TODAY’S AVERAGE: C+
Blank Realm – Illegals In Heaven
Blank Realm are an Australian band that define the term “middle-tier”. They are a bellwether of what people are talking about when they’re talking about mainstream indie – arpeggiated near-ballads indebted to the Stone Roses broken up with the occasional more uptempo number. They’ve never been anything particularly special, and Illegals In Heaven doubles down on this middle-of-the-road oblivion. The album kicks off in an exciting enough manner with “No Views”, a garaged-up number that kicks along in a more galvanizing fashion than they’ve ever really managed before. Unfortunately, it falls apart quickly after with songs that lounge and snooze rather than rally; “Costume Drama” and “Palace of Love” make an attempt at getting the party started again but it’s largely an abortive effort. Illegals In Heaven tries to trade in on mid-tempo balladry to fill out its scant ideas, and tellingly said ballads are nowhere near the league of the uptempo pieces.
“Too Late Now”, the final track, exemplifies the real problems with this album: it’s slavish Stone Roses worship with a ham-fisted attempt at being edgier with the vocal, and it only half-works. It passes the time well enough, but nothing sticks around after the fact, like a dream that gets scattered and lost upon waking.
Yo La Tengo – Stuff Like That There
Way way back in the 1980s – 1990, actually, but who’s keeping score? – indie shapeshifters Yo La Tengo released an album called Fakebook which was, as the name implies, a collection of covers and old Yo La Tengo songs that were reworked to fit alongside them. It was a high point in the band’s early catalog, and twenty-five years later they’ve returned to the concept for another go-around. Stuff Like That There reproduces the structure, putting covers alongside reworkings of old songs. Out of the nine featured covers, the only two that are likely to be named by the general populace is Hank William’s “I’m So Lonesome I Could Cry” and The Cure’s “Friday I’m In Love”. This time around, however, the vibe is considerably laid back, featuring gentle, acoustic versions that are suited for playing on the porch, or around a campfire under a stretched-out spray of stars. Everything here is very quiet but suffused with deep meaning courtesy of Georgia Hubley’s warm, expressive voice; like Low, they’re able to get a lot out of relatively little on Stuff Like That There. The album also marks the return of guitarist Dave Schramm, who was a fixture in early Yo La Tengo and played on Fakebook. Schramm takes over the leads, leaving longtime guitarist Ira Kaplan to take on a strictly rhythm role, and the effect is pronounced. Typically, a Yo La Tengo album would feature odd, angular guitar work courtesy of Kaplan; Schramm is a much gentler, more Jerry Garcia-influenced guitarist, and the leads he glides on here are much more suited to the material.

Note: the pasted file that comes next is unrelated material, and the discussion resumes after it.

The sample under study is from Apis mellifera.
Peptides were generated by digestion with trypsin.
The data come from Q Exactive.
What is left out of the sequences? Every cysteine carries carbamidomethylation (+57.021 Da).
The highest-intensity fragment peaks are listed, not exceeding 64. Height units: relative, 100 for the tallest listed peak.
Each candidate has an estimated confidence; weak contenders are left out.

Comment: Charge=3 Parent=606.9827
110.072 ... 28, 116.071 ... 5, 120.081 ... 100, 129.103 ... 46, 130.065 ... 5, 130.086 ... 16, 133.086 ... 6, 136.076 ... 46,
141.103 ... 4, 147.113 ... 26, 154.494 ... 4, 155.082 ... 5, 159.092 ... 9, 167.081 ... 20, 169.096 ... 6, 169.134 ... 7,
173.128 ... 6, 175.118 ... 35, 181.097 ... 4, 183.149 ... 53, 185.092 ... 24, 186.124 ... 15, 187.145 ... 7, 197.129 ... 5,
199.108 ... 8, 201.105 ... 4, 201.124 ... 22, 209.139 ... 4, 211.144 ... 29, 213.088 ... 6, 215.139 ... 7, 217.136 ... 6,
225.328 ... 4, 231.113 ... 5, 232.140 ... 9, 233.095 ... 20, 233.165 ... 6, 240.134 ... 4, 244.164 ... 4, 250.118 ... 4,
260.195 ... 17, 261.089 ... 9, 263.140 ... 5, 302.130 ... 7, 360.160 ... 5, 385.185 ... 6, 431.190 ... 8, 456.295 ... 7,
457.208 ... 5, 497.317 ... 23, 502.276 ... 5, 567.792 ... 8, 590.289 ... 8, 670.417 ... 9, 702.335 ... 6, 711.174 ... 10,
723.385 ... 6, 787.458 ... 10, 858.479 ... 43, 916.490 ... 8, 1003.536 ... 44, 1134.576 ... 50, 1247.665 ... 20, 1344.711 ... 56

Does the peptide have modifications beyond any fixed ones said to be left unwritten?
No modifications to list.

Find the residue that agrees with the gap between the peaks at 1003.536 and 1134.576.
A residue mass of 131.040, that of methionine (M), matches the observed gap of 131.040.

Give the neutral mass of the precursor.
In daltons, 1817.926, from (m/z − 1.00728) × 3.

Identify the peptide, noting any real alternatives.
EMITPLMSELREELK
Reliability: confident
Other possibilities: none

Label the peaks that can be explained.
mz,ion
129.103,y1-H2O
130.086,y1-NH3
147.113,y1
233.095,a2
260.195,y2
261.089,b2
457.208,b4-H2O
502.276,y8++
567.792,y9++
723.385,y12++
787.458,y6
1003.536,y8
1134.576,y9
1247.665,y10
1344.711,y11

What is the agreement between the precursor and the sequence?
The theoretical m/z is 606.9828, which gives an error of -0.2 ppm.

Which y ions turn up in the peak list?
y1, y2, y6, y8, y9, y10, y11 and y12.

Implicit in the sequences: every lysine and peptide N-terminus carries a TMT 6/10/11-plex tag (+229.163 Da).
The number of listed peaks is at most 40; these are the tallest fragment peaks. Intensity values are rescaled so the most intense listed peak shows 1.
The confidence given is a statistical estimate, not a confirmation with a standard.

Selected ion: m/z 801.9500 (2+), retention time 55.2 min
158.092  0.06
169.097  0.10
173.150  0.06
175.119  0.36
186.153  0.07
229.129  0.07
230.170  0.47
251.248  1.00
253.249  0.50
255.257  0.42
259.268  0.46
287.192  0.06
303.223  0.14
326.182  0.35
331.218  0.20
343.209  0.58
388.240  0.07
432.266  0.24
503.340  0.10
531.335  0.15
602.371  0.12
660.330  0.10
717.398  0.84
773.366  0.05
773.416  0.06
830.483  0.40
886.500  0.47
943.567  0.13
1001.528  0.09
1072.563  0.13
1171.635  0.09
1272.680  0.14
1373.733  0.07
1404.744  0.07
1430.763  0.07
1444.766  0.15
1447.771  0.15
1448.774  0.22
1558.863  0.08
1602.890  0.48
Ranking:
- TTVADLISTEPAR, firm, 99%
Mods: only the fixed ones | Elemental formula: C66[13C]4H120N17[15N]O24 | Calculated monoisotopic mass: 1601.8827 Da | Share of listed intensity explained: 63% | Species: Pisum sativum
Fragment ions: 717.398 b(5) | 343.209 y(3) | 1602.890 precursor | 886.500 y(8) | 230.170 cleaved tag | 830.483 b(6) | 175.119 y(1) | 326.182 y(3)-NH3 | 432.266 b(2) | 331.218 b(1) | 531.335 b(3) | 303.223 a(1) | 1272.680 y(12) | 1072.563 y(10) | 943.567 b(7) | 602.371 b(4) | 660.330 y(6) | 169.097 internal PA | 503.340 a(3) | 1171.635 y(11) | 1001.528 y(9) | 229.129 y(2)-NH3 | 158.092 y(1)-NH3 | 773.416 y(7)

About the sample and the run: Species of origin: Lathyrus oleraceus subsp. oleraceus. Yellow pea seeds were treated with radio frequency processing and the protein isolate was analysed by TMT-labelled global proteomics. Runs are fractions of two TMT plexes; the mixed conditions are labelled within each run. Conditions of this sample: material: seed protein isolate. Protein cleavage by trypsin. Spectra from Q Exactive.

If you ever wanted a mostly-covers Yo La Tengo album where everything sounds like a bunch of people sitting around a campfire approximating the Dead, then Stuff Like That There is going to be right where you want it to be. Otherwise it’s just another addition into the lengthy Yo La Tengo catalog, and not a particularly essential one at that.
Colleen Green – I Want To Grow Up